Bill Gates gives a presentation at IT-Forum in Copenhagen in 2004.Microsoft, in 2000, released new products for all three lines of the company's flagship operating system, and saw the beginning of the end of one its most prominent legal cases. On February 17, 2000, Microsoft released an update to its business line of software in Windows 2000, which some considered to be a significant improvement over previous versions. It provided an OS stability similar to that of its Unix counterparts due to its usage of the Windows NT kernel, and matching features for several of those found in the home line of the operating system including a DOS emulator that could run many legacy DOS applications.[6] On April 3, 2000, a judgment was handed down in the case of United States v. Microsoft,[47] calling the company an "abusive monopoly"[48] and forcing the company to split into two separate units. Part of this ruling was later overturned by a federal appeals court, and eventually settled with the U.S. Department of Justice in 2001. On June 15, 2000 the company also released a new version of its hand-held operating system, Windows CE 3.0.[41] The main change was the new programming APIs of the software. Previous versions of Windows CE supported only a small subset of the WinAPI, the main development library for Windows, and with Version 3 of Windows CE, the operating system now supported nearly all of the core functionality of the WinAPI. The update to the consumer line, Windows Me (or Windows Millennium Edition), was released on September 14, 2000.[5] It sported several new features such as enhanced multimedia capabilities and consumer-oriented PC maintenance options, but is often regarded as one of the worst versions of Windows due to installation problems and other issues.[36][49]

Windows XP introduced a new interface, along with many other new features. This screenshot shows Windows XP Professional.Microsoft released Windows XP and Office XP in 2001, a version that aimed to encompass the features of both its business and home product lines. The release included an updated version of the Windows 2000 kernel, enhanced DOS emulation capabilities, and many of the home-user features found in previous consumer versions. XP introduced a new graphical user interface, the first such change since Windows 95.[5][50] The operating system was the first to require Microsoft Product Activation, an anti-piracy mechanism that requires users to activate the software with Microsoft within 30 days. Later, Microsoft would enter the multi-billion-dollar game console market dominated by Sony and Nintendo, with the release of the Xbox.[5] As of 2005[update], the console ranked distant second to Sony's PlayStation 2 and slightly ahead of Nintendo's GameCube in market share in the United States. The console sold 24 million units,[51] compared with PlayStation 2 at greater than 100 million units, and the company took a US$4 billion loss on the console.[52][53]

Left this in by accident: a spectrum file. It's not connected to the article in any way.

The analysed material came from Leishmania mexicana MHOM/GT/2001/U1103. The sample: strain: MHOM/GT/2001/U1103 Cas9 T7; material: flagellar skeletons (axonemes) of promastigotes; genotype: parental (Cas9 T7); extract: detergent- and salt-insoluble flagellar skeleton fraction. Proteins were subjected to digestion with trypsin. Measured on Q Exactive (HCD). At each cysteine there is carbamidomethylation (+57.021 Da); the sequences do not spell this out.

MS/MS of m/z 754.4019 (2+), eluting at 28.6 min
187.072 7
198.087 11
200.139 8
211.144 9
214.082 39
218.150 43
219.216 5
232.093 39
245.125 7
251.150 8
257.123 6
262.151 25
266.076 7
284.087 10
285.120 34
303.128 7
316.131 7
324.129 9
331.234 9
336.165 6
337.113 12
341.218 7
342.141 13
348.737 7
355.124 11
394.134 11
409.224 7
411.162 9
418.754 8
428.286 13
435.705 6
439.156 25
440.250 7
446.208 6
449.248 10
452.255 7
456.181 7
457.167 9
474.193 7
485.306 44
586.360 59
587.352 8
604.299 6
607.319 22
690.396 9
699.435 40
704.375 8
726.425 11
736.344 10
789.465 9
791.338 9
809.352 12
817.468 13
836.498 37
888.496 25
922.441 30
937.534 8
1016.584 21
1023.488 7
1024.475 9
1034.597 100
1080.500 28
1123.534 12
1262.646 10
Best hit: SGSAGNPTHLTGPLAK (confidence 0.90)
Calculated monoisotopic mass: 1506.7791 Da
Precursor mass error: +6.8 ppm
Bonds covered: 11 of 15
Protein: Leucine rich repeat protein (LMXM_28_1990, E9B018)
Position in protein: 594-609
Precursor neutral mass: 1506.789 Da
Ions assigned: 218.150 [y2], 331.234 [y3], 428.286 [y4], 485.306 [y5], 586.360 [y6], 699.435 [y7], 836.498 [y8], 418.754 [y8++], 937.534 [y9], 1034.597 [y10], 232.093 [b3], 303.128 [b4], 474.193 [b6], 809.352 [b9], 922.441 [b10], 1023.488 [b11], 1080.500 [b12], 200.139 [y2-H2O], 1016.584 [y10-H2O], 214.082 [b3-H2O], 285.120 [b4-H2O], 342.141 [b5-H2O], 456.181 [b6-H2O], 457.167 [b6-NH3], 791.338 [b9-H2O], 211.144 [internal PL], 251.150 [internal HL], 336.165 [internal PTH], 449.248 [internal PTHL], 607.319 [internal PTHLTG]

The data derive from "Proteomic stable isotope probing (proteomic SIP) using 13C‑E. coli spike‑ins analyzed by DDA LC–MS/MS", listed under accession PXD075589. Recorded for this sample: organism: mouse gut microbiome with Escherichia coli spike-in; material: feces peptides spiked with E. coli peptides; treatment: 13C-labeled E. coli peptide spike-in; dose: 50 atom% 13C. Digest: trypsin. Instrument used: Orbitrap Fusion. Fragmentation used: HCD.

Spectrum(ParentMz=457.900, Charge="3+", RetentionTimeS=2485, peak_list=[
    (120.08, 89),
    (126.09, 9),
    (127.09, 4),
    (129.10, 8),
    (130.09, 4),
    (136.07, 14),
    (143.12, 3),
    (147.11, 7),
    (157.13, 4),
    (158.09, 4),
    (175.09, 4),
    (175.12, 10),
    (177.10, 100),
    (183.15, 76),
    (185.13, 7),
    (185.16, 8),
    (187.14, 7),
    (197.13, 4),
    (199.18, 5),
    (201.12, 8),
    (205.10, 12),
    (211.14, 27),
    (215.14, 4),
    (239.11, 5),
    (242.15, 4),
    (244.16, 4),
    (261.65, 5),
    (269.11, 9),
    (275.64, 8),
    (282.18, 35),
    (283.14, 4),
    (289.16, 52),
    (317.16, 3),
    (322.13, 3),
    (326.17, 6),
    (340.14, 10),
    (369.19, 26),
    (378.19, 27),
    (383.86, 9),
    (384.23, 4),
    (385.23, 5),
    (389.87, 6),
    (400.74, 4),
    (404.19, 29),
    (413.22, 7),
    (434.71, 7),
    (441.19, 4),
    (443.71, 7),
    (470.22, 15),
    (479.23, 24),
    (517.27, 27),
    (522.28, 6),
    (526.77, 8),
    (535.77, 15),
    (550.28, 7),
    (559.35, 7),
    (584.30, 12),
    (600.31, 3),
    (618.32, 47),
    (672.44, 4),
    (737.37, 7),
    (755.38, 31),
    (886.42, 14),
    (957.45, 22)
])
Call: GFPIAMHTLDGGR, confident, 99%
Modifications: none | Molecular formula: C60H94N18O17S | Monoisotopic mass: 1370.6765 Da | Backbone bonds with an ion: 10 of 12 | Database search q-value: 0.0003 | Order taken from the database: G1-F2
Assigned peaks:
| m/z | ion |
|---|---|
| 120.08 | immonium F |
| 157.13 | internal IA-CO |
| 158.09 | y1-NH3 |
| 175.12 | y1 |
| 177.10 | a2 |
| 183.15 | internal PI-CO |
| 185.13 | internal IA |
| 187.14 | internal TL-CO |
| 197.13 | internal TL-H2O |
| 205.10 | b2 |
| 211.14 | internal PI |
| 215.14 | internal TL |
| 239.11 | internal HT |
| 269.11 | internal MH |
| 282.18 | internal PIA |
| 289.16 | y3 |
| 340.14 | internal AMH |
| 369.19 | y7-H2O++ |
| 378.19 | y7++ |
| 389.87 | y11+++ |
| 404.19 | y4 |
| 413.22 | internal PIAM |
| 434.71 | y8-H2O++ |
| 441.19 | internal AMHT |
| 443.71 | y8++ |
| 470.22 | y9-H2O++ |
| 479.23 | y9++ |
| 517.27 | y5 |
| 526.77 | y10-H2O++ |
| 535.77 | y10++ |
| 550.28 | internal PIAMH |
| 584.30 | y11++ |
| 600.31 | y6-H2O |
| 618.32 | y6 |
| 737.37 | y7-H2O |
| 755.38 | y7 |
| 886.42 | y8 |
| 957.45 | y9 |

In 2002, Microsoft launched the .NET initiative, along with new versions of some of its development products, such as Microsoft Visual Studio.[5] The initiative has been an entirely new development API for Windows programming, and includes a new programming language, C#. Windows Server 2003 was launched, featuring enhanced administration capabilities, such as new user interfaces to server tools.[6] In 2004, the company released Windows XP Media Center Edition 2005, a version of Windows XP specifically designed for multimedia capabilities, and Windows XP Starter Edition, a version of Windows XP with a smaller feature set designed for entry-level consumers.[5] However, Microsoft would encounter more turmoil in March 2004 when antitrust legal action would be brought against it by the European Union for allegedly abusing its market dominance (see European Union Microsoft antitrust case). Eventually Microsoft was fined €497 million (US$613 million), ordered to divulge certain protocols to competitors, and to produce a new version of its Windows XP platform—called Windows XP Home Edition N—that did not include its Windows Media Player.[54][55] Microsoft was also ordered to produce separate packages of Windows after South Korea also landed a settlement against the company in 2005. It had to pay out US$32 million and produce more than one version of Windows for the country in the same vein as the European Union-one with Windows Media Player and Windows Messenger and one without the two programs.[56]

[edit] 2005–present: Vista and other transitions

Windows Vista is one of Microsoft's latest client operating systems, which features a new visual style, Windows Aero.In guise of competing with other Internet companies such as the search service Google, in 2005 Microsoft announced a new version of its MSN search service.[57] Later, in 2006, the company launched Microsoft adCenter, a service that offers pay per click advertisements, in an effort to further develop their search marketing revenue.[58] Shortly afterward, Microsoft created the CodePlex collaborative development site for hosting open source projects. Activity grew quickly as developers from around the world began to participate, and by early 2007 commercial open source companies, such as Aras Corp,.[59] began to offer enterprise open source software exclusively on the Microsoft platform.